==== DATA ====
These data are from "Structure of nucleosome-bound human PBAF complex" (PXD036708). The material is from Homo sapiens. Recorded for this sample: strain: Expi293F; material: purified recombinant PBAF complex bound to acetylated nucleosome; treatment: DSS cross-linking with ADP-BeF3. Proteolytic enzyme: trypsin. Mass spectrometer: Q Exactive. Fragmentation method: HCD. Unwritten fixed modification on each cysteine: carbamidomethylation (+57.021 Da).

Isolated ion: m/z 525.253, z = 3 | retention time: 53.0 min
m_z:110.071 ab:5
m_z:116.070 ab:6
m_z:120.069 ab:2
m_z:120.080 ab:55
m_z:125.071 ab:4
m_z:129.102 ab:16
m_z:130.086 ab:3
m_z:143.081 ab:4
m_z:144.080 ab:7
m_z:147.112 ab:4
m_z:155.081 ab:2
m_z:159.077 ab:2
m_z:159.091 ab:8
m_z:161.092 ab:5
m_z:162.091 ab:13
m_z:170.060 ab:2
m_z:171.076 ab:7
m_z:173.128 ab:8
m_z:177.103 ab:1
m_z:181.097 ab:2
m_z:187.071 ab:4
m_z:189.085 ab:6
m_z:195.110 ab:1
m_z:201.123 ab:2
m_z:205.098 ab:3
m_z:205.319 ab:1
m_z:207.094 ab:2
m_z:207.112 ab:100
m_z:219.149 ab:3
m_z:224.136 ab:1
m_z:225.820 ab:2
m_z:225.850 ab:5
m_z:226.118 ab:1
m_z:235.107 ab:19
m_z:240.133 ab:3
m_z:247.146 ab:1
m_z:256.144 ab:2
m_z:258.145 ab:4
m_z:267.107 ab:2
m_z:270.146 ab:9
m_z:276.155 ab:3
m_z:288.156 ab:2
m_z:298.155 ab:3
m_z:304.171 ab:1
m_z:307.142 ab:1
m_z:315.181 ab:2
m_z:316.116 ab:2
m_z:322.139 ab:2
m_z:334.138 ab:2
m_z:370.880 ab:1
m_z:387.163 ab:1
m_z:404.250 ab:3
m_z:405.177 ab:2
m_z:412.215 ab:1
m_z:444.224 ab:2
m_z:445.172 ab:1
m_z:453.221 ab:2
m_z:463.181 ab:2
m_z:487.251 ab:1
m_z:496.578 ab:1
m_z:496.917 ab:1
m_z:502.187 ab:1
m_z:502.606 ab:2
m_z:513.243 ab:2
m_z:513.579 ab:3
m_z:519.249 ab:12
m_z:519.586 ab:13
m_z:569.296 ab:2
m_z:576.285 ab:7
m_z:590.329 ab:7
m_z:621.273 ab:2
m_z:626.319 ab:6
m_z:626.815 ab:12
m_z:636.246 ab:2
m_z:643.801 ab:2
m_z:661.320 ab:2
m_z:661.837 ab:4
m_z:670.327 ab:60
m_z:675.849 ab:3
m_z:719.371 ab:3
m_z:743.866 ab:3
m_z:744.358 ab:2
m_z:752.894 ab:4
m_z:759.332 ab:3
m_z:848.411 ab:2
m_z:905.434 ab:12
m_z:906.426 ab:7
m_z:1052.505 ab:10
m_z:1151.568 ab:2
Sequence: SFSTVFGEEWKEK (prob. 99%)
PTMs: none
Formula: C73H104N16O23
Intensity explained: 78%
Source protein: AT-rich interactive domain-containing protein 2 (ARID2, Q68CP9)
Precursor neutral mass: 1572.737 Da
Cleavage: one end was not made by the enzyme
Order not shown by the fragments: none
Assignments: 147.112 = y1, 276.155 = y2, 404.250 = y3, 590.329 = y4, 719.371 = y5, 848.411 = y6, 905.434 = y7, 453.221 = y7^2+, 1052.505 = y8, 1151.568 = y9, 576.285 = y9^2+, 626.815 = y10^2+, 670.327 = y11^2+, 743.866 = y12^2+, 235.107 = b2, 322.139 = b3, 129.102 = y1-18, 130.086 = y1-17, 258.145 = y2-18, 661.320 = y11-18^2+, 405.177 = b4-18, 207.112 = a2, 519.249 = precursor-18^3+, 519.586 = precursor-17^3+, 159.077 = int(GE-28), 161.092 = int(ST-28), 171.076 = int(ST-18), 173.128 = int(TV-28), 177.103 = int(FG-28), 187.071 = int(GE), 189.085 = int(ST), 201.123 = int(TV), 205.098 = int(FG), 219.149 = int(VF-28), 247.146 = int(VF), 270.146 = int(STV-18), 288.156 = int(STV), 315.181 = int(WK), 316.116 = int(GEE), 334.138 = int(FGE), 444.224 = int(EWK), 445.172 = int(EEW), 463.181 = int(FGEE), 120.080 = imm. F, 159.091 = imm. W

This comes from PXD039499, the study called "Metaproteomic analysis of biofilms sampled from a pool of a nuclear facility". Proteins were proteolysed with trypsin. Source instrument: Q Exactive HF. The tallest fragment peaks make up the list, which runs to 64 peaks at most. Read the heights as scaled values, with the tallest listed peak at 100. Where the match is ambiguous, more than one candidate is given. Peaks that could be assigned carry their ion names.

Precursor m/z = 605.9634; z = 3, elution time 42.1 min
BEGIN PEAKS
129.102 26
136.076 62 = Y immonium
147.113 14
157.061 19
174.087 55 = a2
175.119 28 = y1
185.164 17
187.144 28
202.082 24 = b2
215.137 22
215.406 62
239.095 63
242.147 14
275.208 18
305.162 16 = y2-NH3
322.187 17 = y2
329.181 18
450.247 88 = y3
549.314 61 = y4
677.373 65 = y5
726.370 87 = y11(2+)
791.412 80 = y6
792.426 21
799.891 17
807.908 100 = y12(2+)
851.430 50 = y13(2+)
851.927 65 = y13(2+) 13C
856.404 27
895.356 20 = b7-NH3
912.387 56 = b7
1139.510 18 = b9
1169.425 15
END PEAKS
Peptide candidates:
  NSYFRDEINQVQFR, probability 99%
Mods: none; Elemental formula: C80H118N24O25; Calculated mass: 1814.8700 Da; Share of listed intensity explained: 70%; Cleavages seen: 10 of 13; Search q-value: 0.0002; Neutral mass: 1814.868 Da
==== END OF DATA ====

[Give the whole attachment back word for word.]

These data are from "Structure of nucleosome-bound human PBAF complex" (PXD036708). The material is from Homo sapiens. Recorded for this sample: strain: Expi293F; material: purified recombinant PBAF complex bound to acetylated nucleosome; treatment: DSS cross-linking with ADP-BeF3. Proteolytic enzyme: trypsin. Mass spectrometer: Q Exactive. Fragmentation method: HCD. Unwritten fixed modification on each cysteine: carbamidomethylation (+57.021 Da).

Isolated ion: m/z 525.253, z = 3 | retention time: 53.0 min
m_z:110.071 ab:5
m_z:116.070 ab:6
m_z:120.069 ab:2
m_z:120.080 ab:55
m_z:125.071 ab:4
m_z:129.102 ab:16
m_z:130.086 ab:3
m_z:143.081 ab:4
m_z:144.080 ab:7
m_z:147.112 ab:4
m_z:155.081 ab:2
m_z:159.077 ab:2
m_z:159.091 ab:8
m_z:161.092 ab:5
m_z:162.091 ab:13
m_z:170.060 ab:2
m_z:171.076 ab:7
m_z:173.128 ab:8
m_z:177.103 ab:1
m_z:181.097 ab:2
m_z:187.071 ab:4
m_z:189.085 ab:6
m_z:195.110 ab:1
m_z:201.123 ab:2
m_z:205.098 ab:3
m_z:205.319 ab:1
m_z:207.094 ab:2
m_z:207.112 ab:100
m_z:219.149 ab:3
m_z:224.136 ab:1
m_z:225.820 ab:2
m_z:225.850 ab:5
m_z:226.118 ab:1
m_z:235.107 ab:19
m_z:240.133 ab:3
m_z:247.146 ab:1
m_z:256.144 ab:2
m_z:258.145 ab:4
m_z:267.107 ab:2
m_z:270.146 ab:9
m_z:276.155 ab:3
m_z:288.156 ab:2
m_z:298.155 ab:3
m_z:304.171 ab:1
m_z:307.142 ab:1
m_z:315.181 ab:2
m_z:316.116 ab:2
m_z:322.139 ab:2
m_z:334.138 ab:2
m_z:370.880 ab:1
m_z:387.163 ab:1
m_z:404.250 ab:3
m_z:405.177 ab:2
m_z:412.215 ab:1
m_z:444.224 ab:2
m_z:445.172 ab:1
m_z:453.221 ab:2
m_z:463.181 ab:2
m_z:487.251 ab:1
m_z:496.578 ab:1
m_z:496.917 ab:1
m_z:502.187 ab:1
m_z:502.606 ab:2
m_z:513.243 ab:2
m_z:513.579 ab:3
m_z:519.249 ab:12
m_z:519.586 ab:13
m_z:569.296 ab:2
m_z:576.285 ab:7
m_z:590.329 ab:7
m_z:621.273 ab:2
m_z:626.319 ab:6
m_z:626.815 ab:12
m_z:636.246 ab:2
m_z:643.801 ab:2
m_z:661.320 ab:2
m_z:661.837 ab:4
m_z:670.327 ab:60
m_z:675.849 ab:3
m_z:719.371 ab:3
m_z:743.866 ab:3
m_z:744.358 ab:2
m_z:752.894 ab:4
m_z:759.332 ab:3
m_z:848.411 ab:2
m_z:905.434 ab:12
m_z:906.426 ab:7
m_z:1052.505 ab:10
m_z:1151.568 ab:2
Sequence: SFSTVFGEEWKEK (prob. 99%)
PTMs: none
Formula: C73H104N16O23
Intensity explained: 78%
Source protein: AT-rich interactive domain-containing protein 2 (ARID2, Q68CP9)
Precursor neutral mass: 1572.737 Da
Cleavage: one end was not made by the enzyme
Order not shown by the fragments: none
Assignments: 147.112 = y1, 276.155 = y2, 404.250 = y3, 590.329 = y4, 719.371 = y5, 848.411 = y6, 905.434 = y7, 453.221 = y7^2+, 1052.505 = y8, 1151.568 = y9, 576.285 = y9^2+, 626.815 = y10^2+, 670.327 = y11^2+, 743.866 = y12^2+, 235.107 = b2, 322.139 = b3, 129.102 = y1-18, 130.086 = y1-17, 258.145 = y2-18, 661.320 = y11-18^2+, 405.177 = b4-18, 207.112 = a2, 519.249 = precursor-18^3+, 519.586 = precursor-17^3+, 159.077 = int(GE-28), 161.092 = int(ST-28), 171.076 = int(ST-18), 173.128 = int(TV-28), 177.103 = int(FG-28), 187.071 = int(GE), 189.085 = int(ST), 201.123 = int(TV), 205.098 = int(FG), 219.149 = int(VF-28), 247.146 = int(VF), 270.146 = int(STV-18), 288.156 = int(STV), 315.181 = int(WK), 316.116 = int(GEE), 334.138 = int(FGE), 444.224 = int(EWK), 445.172 = int(EEW), 463.181 = int(FGEE), 120.080 = imm. F, 159.091 = imm. W

This comes from PXD039499, the study called "Metaproteomic analysis of biofilms sampled from a pool of a nuclear facility". Proteins were proteolysed with trypsin. Source instrument: Q Exactive HF. The tallest fragment peaks make up the list, which runs to 64 peaks at most. Read the heights as scaled values, with the tallest listed peak at 100. Where the match is ambiguous, more than one candidate is given. Peaks that could be assigned carry their ion names.

Precursor m/z = 605.9634; z = 3, elution time 42.1 min
BEGIN PEAKS
129.102 26
136.076 62 = Y immonium
147.113 14
157.061 19
174.087 55 = a2
175.119 28 = y1
185.164 17
187.144 28
202.082 24 = b2
215.137 22
215.406 62
239.095 63
242.147 14
275.208 18
305.162 16 = y2-NH3
322.187 17 = y2
329.181 18
450.247 88 = y3
549.314 61 = y4
677.373 65 = y5
726.370 87 = y11(2+)
791.412 80 = y6
792.426 21
799.891 17
807.908 100 = y12(2+)
851.430 50 = y13(2+)
851.927 65 = y13(2+) 13C
856.404 27
895.356 20 = b7-NH3
912.387 56 = b7
1139.510 18 = b9
1169.425 15
END PEAKS
Peptide candidates:
  NSYFRDEINQVQFR, probability 99%
Mods: none; Elemental formula: C80H118N24O25; Calculated mass: 1814.8700 Da; Share of listed intensity explained: 70%; Cleavages seen: 10 of 13; Search q-value: 0.0002; Neutral mass: 1814.868 Da